The Jesuits split up in their quest for Ferreira and much of the movie deals with challenges to their faith. The Japanese authorities seem consumed with testing that faith with trials to get them to recant, apparently feeling that if the priests could be forced to apostatize through suffering, threat of death, or the deaths of their converts.
Garupe leaves for Hirado Island; Rodrigues goes to Gotō Island, the last place Ferreira lived, but finds it destroyed. He wanders and eventually reunites with Kichijiro, who betrays him into the hands of the samurai and is taken to Nagasaki, where he is imprisoned with many Japanese converts. At a tribunal, he is told Catholic doctrine is anathema to Japan. He later is released after being told to step on a fumi-e (a crudely carved crucifix), an act symbolizing rejection of the faith. Later, Rodrigues is brought to the shore and in the far distance sees an emaciated Garupe and three other prisoners approaching on the shoreline under guard. The three other prisoners are taken out on a small boat and are about to be drowned from the boat one-by-one as an inducement to get Garupe to renounce his faith. Garupe refuse to apostatize and is drowned next to the other three prisoners.
Rodrigues is eventually taken to meet Ferreira. Ferreira admits he committed apostasy under torture, and that, after sixteen years in the country he believes Christianity is futile in Japan. Rodrigues disagrees his former mentor, but Ferreira is unbending.
Years later, after Ferreira has died, Rodrigues has renounced his own priesthood and in an encounter again with Kichijiro refuses him absolution. When dies many years later, Rodrigues is placed in a large round wooden casket, and is cremated. In his hand is the tiny crudely-made crucifix that was given to him when he first came to Japan.
The Jesuits never did get s strong foothold in Japan as they did in colonies of Christian European countries, although some physical residue remains in the hill of the Twenty-Six Martyrs in Nagasaki and Sophia University (Est. 1913), a private Jesuit university Tokyo.
Movies are drama, and drama is conflict. Drawing from historical accounts the incursions of Western Christianity into indigenous cultures provides some of the most dramatic examples of the fact that religion is not entirely about metaphysics, but also about political and economic power. It is a form of social control that rivals or conjoins with secular authority.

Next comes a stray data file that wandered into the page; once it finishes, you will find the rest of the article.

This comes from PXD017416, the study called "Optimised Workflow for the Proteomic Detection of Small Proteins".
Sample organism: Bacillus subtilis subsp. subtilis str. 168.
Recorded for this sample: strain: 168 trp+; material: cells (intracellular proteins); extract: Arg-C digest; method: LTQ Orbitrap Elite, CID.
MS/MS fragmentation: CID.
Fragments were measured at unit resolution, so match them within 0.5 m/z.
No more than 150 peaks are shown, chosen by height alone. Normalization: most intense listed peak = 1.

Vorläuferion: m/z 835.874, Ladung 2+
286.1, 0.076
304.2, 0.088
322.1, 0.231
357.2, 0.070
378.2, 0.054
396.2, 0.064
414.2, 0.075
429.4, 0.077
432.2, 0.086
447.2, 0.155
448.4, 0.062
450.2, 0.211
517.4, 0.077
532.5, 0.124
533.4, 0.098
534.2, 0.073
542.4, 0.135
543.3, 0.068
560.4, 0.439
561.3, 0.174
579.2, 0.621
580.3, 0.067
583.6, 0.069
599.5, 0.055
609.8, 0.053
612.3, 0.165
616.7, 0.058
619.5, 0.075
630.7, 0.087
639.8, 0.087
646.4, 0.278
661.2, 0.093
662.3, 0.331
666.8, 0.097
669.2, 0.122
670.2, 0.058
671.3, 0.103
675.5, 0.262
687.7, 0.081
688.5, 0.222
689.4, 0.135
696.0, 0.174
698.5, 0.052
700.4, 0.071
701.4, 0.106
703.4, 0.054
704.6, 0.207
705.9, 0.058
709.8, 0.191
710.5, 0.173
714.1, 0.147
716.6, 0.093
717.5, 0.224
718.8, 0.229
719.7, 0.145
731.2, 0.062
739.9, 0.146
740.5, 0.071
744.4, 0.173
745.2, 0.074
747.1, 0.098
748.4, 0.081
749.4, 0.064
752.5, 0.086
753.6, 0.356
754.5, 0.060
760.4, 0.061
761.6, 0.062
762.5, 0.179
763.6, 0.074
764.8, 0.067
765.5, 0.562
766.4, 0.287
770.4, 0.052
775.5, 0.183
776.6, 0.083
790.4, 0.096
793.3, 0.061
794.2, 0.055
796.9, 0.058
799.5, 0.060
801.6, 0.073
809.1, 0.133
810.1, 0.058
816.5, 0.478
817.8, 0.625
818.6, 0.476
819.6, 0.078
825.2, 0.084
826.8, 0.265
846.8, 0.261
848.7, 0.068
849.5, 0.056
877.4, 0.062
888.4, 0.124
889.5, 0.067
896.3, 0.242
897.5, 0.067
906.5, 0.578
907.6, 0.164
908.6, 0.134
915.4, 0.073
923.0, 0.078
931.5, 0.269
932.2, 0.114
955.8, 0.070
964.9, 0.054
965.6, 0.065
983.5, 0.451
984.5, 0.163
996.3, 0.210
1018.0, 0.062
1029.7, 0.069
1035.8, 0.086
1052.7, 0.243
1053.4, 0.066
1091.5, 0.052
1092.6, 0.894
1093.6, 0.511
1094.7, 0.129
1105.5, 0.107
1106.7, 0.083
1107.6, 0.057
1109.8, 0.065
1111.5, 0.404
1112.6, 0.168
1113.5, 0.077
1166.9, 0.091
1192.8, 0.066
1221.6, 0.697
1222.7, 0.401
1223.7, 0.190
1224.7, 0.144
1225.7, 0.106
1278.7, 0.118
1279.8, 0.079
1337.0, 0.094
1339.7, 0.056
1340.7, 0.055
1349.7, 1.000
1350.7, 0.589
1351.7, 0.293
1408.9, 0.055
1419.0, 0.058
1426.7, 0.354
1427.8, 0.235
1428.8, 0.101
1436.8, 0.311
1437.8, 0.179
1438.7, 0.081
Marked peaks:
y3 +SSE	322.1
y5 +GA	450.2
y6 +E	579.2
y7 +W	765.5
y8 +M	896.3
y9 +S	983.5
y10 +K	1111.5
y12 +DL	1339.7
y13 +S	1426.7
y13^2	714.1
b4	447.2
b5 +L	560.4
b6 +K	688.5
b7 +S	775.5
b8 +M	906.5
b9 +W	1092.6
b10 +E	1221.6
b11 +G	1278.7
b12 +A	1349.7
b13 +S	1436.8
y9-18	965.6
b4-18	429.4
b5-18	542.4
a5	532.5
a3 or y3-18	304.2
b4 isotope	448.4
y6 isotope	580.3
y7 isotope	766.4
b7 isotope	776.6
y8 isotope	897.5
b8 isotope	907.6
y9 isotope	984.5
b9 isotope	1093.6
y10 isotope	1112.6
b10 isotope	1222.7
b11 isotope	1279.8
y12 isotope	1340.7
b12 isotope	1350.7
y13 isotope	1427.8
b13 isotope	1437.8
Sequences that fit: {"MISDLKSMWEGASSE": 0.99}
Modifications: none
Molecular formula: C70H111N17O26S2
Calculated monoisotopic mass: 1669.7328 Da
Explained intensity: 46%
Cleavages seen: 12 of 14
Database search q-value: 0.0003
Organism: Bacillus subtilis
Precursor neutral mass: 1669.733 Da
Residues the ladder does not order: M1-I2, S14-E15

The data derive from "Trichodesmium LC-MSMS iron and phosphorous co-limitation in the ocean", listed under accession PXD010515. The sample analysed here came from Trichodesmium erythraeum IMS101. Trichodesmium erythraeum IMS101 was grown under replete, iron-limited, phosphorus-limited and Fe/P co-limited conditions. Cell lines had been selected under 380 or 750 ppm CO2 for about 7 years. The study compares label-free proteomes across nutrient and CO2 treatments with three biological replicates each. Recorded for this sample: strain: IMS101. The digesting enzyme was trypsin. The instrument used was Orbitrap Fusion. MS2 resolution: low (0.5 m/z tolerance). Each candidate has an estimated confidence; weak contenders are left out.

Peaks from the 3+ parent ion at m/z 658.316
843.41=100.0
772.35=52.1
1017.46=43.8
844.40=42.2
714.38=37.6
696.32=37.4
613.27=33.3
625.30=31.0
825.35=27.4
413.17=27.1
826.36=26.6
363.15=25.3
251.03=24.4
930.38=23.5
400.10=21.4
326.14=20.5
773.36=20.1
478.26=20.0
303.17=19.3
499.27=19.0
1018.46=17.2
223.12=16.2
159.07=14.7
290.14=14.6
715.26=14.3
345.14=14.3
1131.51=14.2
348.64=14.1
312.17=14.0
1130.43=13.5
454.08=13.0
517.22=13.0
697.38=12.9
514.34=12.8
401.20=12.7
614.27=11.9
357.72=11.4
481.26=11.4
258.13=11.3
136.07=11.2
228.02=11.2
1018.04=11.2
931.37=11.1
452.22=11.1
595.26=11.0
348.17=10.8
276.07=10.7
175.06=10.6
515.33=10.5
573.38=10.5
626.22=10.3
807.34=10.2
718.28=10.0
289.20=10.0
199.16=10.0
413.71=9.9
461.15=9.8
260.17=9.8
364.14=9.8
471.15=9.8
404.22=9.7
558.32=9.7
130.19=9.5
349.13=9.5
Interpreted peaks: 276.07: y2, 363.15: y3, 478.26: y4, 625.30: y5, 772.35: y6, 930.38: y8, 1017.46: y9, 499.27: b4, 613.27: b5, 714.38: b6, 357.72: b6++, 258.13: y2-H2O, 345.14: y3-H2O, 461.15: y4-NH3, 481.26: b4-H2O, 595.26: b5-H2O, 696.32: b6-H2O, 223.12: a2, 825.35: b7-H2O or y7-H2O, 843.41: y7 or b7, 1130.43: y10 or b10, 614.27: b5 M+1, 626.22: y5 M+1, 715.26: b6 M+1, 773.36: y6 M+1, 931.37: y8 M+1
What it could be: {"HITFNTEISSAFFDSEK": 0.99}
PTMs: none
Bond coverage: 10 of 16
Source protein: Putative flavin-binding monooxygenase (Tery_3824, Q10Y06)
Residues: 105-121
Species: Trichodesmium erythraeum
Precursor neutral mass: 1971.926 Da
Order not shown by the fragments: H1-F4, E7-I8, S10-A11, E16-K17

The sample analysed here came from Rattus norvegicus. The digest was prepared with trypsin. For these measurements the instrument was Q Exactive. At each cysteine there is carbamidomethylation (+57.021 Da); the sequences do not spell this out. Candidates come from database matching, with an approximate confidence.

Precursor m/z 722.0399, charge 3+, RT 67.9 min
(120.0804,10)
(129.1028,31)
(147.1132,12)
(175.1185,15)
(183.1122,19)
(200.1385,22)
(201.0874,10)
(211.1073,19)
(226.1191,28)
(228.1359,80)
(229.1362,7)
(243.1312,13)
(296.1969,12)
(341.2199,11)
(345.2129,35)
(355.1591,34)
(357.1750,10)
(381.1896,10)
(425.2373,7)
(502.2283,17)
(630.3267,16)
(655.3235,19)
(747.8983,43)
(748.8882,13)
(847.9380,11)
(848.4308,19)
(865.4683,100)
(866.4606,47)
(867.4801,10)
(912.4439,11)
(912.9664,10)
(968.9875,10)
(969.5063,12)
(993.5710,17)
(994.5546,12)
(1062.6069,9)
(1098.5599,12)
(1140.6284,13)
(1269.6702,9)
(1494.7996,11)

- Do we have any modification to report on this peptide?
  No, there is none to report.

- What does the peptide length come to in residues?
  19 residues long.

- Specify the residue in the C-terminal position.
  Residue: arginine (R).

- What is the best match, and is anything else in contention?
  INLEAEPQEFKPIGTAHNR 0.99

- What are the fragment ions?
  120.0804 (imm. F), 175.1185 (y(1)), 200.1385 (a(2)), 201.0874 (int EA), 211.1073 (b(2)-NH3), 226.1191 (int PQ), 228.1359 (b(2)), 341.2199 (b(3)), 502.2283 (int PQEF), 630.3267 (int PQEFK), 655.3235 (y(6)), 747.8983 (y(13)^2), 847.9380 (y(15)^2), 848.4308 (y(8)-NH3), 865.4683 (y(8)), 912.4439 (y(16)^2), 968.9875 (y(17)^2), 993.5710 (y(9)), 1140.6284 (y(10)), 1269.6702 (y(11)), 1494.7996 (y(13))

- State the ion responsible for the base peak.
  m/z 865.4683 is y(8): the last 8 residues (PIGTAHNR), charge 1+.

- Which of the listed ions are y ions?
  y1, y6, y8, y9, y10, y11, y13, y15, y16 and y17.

Religious conversion, geographical conquest, and colonialism and economic exploitation, were all of a piece, and there is not much need to repeat that story here, except to say that the Jesuits in t “New France,” South America or r he Orient were the Roman Catholic vanguard for this process.* The public-relations version of this was that (often literally) self-sacrificing Jesuits were engaging these wretched “unsaved” people to rescue their souls for Christ. But it was much more than that and, even as once the medium came into existence, aesource of stories for some damned interesting motion pictures.
©2017, James A. Clapp (UrbisMedia Ltd. Pub. 1.26.2018)
*They could also have a rather cavalier attitude toward the lives of their converts. One of the famous Jesuit martyrs of New France, father Charles Garnier, refers in his writings to a sick young Huron girl he baptized. When he first approached her she thought baptism would be a “cure” for what ailed her. When Garnier explained it was something different, she refused the sacrament. He returned the next day when she was worse off and the girl relented. He baptized her and she died, the Jesuit referring to it as a “miracle.” This mother Theresa effect, where a “soul” is claimed for Christ to the arrogant satisfaction of the evangelist takes into no consideration at all that rather than a few drops of water and a sign of the cross the girl might have been better served by medical ministrations.
**Consorting with the powerful via the sacrament of Penance has not gone out of practice with the Jesuits. It was recently revealed that for many years the confessor of the thirty-seven year President of Zimbabwe, Robert Mugabe, is a Jesuit priest.